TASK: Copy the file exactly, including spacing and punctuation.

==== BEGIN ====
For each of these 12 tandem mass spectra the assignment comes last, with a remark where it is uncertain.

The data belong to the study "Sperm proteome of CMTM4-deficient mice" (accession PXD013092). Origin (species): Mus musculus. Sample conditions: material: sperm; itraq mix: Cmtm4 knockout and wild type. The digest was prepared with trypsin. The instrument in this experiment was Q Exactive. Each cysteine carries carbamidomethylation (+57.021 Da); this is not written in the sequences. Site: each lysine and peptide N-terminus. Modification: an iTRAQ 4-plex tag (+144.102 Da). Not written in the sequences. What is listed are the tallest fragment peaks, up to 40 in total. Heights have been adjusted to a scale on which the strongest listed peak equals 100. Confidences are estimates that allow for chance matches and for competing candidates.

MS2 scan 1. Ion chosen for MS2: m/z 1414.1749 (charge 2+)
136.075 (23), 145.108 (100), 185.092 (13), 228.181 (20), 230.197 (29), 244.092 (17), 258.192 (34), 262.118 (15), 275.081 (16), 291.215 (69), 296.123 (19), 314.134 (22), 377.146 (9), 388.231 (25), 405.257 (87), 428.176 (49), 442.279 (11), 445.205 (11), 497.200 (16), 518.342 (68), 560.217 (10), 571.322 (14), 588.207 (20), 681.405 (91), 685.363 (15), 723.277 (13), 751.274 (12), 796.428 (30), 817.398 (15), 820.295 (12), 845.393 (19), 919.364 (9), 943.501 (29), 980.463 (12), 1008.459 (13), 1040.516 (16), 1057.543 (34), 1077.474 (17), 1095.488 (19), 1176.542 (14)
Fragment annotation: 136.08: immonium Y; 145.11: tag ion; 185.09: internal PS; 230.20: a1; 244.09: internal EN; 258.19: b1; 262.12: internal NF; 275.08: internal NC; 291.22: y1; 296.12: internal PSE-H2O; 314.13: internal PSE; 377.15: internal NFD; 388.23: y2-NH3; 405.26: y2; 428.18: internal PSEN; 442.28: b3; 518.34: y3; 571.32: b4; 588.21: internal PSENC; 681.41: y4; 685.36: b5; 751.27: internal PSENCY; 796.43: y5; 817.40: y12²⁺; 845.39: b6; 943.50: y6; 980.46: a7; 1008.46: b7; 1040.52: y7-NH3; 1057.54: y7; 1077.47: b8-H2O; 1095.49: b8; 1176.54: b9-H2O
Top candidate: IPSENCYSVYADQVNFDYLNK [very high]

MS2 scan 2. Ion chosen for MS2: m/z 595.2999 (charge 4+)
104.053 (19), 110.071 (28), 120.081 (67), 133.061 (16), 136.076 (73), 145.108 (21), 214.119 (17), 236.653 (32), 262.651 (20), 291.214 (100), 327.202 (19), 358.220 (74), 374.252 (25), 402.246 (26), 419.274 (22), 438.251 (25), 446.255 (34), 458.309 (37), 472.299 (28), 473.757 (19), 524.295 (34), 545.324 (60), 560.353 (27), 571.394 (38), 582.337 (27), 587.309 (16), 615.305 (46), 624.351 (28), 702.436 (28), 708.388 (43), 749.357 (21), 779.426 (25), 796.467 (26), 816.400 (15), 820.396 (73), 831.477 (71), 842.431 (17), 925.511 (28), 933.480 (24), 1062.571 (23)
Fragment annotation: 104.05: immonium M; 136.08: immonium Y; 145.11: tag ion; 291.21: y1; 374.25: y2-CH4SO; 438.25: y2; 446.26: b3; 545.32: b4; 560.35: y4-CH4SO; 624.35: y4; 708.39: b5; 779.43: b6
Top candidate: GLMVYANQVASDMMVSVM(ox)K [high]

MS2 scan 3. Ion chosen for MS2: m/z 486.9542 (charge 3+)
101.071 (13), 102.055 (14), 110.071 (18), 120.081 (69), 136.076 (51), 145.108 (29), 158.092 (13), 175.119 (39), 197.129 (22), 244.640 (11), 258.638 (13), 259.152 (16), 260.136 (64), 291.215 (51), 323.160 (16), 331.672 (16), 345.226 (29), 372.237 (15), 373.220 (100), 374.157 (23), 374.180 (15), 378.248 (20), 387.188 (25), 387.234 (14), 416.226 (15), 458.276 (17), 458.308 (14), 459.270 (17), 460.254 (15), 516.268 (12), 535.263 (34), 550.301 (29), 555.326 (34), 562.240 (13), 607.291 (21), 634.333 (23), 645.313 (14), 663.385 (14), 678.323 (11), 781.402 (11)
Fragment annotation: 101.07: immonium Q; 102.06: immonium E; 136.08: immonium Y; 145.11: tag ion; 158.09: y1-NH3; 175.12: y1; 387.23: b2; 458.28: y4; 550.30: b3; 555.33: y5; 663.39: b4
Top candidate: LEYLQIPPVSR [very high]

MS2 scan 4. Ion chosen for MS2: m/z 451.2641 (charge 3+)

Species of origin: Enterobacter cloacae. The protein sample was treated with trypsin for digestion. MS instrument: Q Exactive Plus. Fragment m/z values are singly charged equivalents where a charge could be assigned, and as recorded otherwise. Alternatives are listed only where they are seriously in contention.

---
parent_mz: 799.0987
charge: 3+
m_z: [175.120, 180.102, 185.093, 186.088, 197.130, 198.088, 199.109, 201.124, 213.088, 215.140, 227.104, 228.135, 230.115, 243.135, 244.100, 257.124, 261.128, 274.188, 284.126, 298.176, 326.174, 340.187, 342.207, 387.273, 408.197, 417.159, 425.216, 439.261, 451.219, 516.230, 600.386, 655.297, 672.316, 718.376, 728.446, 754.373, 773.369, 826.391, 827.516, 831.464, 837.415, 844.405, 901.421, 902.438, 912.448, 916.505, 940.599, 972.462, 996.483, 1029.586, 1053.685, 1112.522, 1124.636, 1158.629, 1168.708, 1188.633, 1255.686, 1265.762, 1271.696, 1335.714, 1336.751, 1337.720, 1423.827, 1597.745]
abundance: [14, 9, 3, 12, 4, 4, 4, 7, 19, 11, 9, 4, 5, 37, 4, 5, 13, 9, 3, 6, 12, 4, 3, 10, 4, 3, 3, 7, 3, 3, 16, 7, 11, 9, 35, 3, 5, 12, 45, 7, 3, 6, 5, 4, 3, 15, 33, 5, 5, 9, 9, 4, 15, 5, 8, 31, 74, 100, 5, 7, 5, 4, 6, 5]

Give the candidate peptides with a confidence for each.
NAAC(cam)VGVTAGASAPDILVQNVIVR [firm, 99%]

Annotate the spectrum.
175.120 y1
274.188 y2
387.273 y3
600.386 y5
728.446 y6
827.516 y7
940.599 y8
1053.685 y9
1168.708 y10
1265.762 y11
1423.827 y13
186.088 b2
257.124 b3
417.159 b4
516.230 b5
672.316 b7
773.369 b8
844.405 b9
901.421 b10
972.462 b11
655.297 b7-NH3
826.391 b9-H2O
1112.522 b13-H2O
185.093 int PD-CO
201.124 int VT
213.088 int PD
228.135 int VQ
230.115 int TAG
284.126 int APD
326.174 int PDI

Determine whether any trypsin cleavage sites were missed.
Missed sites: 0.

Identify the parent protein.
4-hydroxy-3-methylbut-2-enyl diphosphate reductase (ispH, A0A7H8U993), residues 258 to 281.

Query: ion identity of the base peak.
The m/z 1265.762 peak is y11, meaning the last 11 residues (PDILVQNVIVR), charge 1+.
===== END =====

For each of these 12 tandem mass spectra the assignment comes last, with a remark where it is uncertain.

The data belong to the study "Sperm proteome of CMTM4-deficient mice" (accession PXD013092). Origin (species): Mus musculus. Sample conditions: material: sperm; itraq mix: Cmtm4 knockout and wild type. The digest was prepared with trypsin. The instrument in this experiment was Q Exactive. Each cysteine carries carbamidomethylation (+57.021 Da); this is not written in the sequences. Site: each lysine and peptide N-terminus. Modification: an iTRAQ 4-plex tag (+144.102 Da). Not written in the sequences. What is listed are the tallest fragment peaks, up to 40 in total. Heights have been adjusted to a scale on which the strongest listed peak equals 100. Confidences are estimates that allow for chance matches and for competing candidates.

MS2 scan 1. Ion chosen for MS2: m/z 1414.1749 (charge 2+)
136.075 (23), 145.108 (100), 185.092 (13), 228.181 (20), 230.197 (29), 244.092 (17), 258.192 (34), 262.118 (15), 275.081 (16), 291.215 (69), 296.123 (19), 314.134 (22), 377.146 (9), 388.231 (25), 405.257 (87), 428.176 (49), 442.279 (11), 445.205 (11), 497.200 (16), 518.342 (68), 560.217 (10), 571.322 (14), 588.207 (20), 681.405 (91), 685.363 (15), 723.277 (13), 751.274 (12), 796.428 (30), 817.398 (15), 820.295 (12), 845.393 (19), 919.364 (9), 943.501 (29), 980.463 (12), 1008.459 (13), 1040.516 (16), 1057.543 (34), 1077.474 (17), 1095.488 (19), 1176.542 (14)
Fragment annotation: 136.08: immonium Y; 145.11: tag ion; 185.09: internal PS; 230.20: a1; 244.09: internal EN; 258.19: b1; 262.12: internal NF; 275.08: internal NC; 291.22: y1; 296.12: internal PSE-H2O; 314.13: internal PSE; 377.15: internal NFD; 388.23: y2-NH3; 405.26: y2; 428.18: internal PSEN; 442.28: b3; 518.34: y3; 571.32: b4; 588.21: internal PSENC; 681.41: y4; 685.36: b5; 751.27: internal PSENCY; 796.43: y5; 817.40: y12²⁺; 845.39: b6; 943.50: y6; 980.46: a7; 1008.46: b7; 1040.52: y7-NH3; 1057.54: y7; 1077.47: b8-H2O; 1095.49: b8; 1176.54: b9-H2O
Top candidate: IPSENCYSVYADQVNFDYLNK [very high]

MS2 scan 2. Ion chosen for MS2: m/z 595.2999 (charge 4+)
104.053 (19), 110.071 (28), 120.081 (67), 133.061 (16), 136.076 (73), 145.108 (21), 214.119 (17), 236.653 (32), 262.651 (20), 291.214 (100), 327.202 (19), 358.220 (74), 374.252 (25), 402.246 (26), 419.274 (22), 438.251 (25), 446.255 (34), 458.309 (37), 472.299 (28), 473.757 (19), 524.295 (34), 545.324 (60), 560.353 (27), 571.394 (38), 582.337 (27), 587.309 (16), 615.305 (46), 624.351 (28), 702.436 (28), 708.388 (43), 749.357 (21), 779.426 (25), 796.467 (26), 816.400 (15), 820.396 (73), 831.477 (71), 842.431 (17), 925.511 (28), 933.480 (24), 1062.571 (23)
Fragment annotation: 104.05: immonium M; 136.08: immonium Y; 145.11: tag ion; 291.21: y1; 374.25: y2-CH4SO; 438.25: y2; 446.26: b3; 545.32: b4; 560.35: y4-CH4SO; 624.35: y4; 708.39: b5; 779.43: b6
Top candidate: GLMVYANQVASDMMVSVM(ox)K [high]

MS2 scan 3. Ion chosen for MS2: m/z 486.9542 (charge 3+)
101.071 (13), 102.055 (14), 110.071 (18), 120.081 (69), 136.076 (51), 145.108 (29), 158.092 (13), 175.119 (39), 197.129 (22), 244.640 (11), 258.638 (13), 259.152 (16), 260.136 (64), 291.215 (51), 323.160 (16), 331.672 (16), 345.226 (29), 372.237 (15), 373.220 (100), 374.157 (23), 374.180 (15), 378.248 (20), 387.188 (25), 387.234 (14), 416.226 (15), 458.276 (17), 458.308 (14), 459.270 (17), 460.254 (15), 516.268 (12), 535.263 (34), 550.301 (29), 555.326 (34), 562.240 (13), 607.291 (21), 634.333 (23), 645.313 (14), 663.385 (14), 678.323 (11), 781.402 (11)
Fragment annotation: 101.07: immonium Q; 102.06: immonium E; 136.08: immonium Y; 145.11: tag ion; 158.09: y1-NH3; 175.12: y1; 387.23: b2; 458.28: y4; 550.30: b3; 555.33: y5; 663.39: b4
Top candidate: LEYLQIPPVSR [very high]

MS2 scan 4. Ion chosen for MS2: m/z 451.2641 (charge 3+)

Species of origin: Enterobacter cloacae. The protein sample was treated with trypsin for digestion. MS instrument: Q Exactive Plus. Fragment m/z values are singly charged equivalents where a charge could be assigned, and as recorded otherwise. Alternatives are listed only where they are seriously in contention.

---
parent_mz: 799.0987
charge: 3+
m_z: [175.120, 180.102, 185.093, 186.088, 197.130, 198.088, 199.109, 201.124, 213.088, 215.140, 227.104, 228.135, 230.115, 243.135, 244.100, 257.124, 261.128, 274.188, 284.126, 298.176, 326.174, 340.187, 342.207, 387.273, 408.197, 417.159, 425.216, 439.261, 451.219, 516.230, 600.386, 655.297, 672.316, 718.376, 728.446, 754.373, 773.369, 826.391, 827.516, 831.464, 837.415, 844.405, 901.421, 902.438, 912.448, 916.505, 940.599, 972.462, 996.483, 1029.586, 1053.685, 1112.522, 1124.636, 1158.629, 1168.708, 1188.633, 1255.686, 1265.762, 1271.696, 1335.714, 1336.751, 1337.720, 1423.827, 1597.745]
abundance: [14, 9, 3, 12, 4, 4, 4, 7, 19, 11, 9, 4, 5, 37, 4, 5, 13, 9, 3, 6, 12, 4, 3, 10, 4, 3, 3, 7, 3, 3, 16, 7, 11, 9, 35, 3, 5, 12, 45, 7, 3, 6, 5, 4, 3, 15, 33, 5, 5, 9, 9, 4, 15, 5, 8, 31, 74, 100, 5, 7, 5, 4, 6, 5]

Give the candidate peptides with a confidence for each.
NAAC(cam)VGVTAGASAPDILVQNVIVR [firm, 99%]

Annotate the spectrum.
175.120 y1
274.188 y2
387.273 y3
600.386 y5
728.446 y6
827.516 y7
940.599 y8
1053.685 y9
1168.708 y10
1265.762 y11
1423.827 y13
186.088 b2
257.124 b3
417.159 b4
516.230 b5
672.316 b7
773.369 b8
844.405 b9
901.421 b10
972.462 b11
655.297 b7-NH3
826.391 b9-H2O
1112.522 b13-H2O
185.093 int PD-CO
201.124 int VT
213.088 int PD
228.135 int VQ
230.115 int TAG
284.126 int APD
326.174 int PDI

Determine whether any trypsin cleavage sites were missed.
Missed sites: 0.

Identify the parent protein.
4-hydroxy-3-methylbut-2-enyl diphosphate reductase (ispH, A0A7H8U993), residues 258 to 281.

Query: ion identity of the base peak.
The m/z 1265.762 peak is y11, meaning the last 11 residues (PDILVQNVIVR), charge 1+.